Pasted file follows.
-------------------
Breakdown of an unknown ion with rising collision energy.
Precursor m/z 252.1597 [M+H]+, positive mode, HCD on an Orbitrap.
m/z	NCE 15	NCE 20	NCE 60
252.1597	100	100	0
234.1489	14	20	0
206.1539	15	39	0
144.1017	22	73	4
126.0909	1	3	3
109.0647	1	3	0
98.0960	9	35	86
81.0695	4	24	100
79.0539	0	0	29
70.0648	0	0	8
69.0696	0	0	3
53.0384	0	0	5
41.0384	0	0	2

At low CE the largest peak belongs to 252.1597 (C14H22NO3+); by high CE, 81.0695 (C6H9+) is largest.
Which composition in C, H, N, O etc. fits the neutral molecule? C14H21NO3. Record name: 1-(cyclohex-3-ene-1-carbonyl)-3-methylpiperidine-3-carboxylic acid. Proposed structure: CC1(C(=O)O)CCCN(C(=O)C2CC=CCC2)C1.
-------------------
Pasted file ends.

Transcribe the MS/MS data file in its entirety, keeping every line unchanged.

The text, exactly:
Breakdown of an unknown ion with rising collision energy.
Precursor m/z 252.1597 [M+H]+, positive mode, HCD on an Orbitrap.
m/z	NCE 15	NCE 20	NCE 60
252.1597	100	100	0
234.1489	14	20	0
206.1539	15	39	0
144.1017	22	73	4
126.0909	1	3	3
109.0647	1	3	0
98.0960	9	35	86
81.0695	4	24	100
79.0539	0	0	29
70.0648	0	0	8
69.0696	0	0	3
53.0384	0	0	5
41.0384	0	0	2

At low CE the largest peak belongs to 252.1597 (C14H22NO3+); by high CE, 81.0695 (C6H9+) is largest.
Which composition in C, H, N, O etc. fits the neutral molecule? C14H21NO3. Record name: 1-(cyclohex-3-ene-1-carbonyl)-3-methylpiperidine-3-carboxylic acid. Proposed structure: CC1(C(=O)O)CCCN(C(=O)C2CC=CCC2)C1.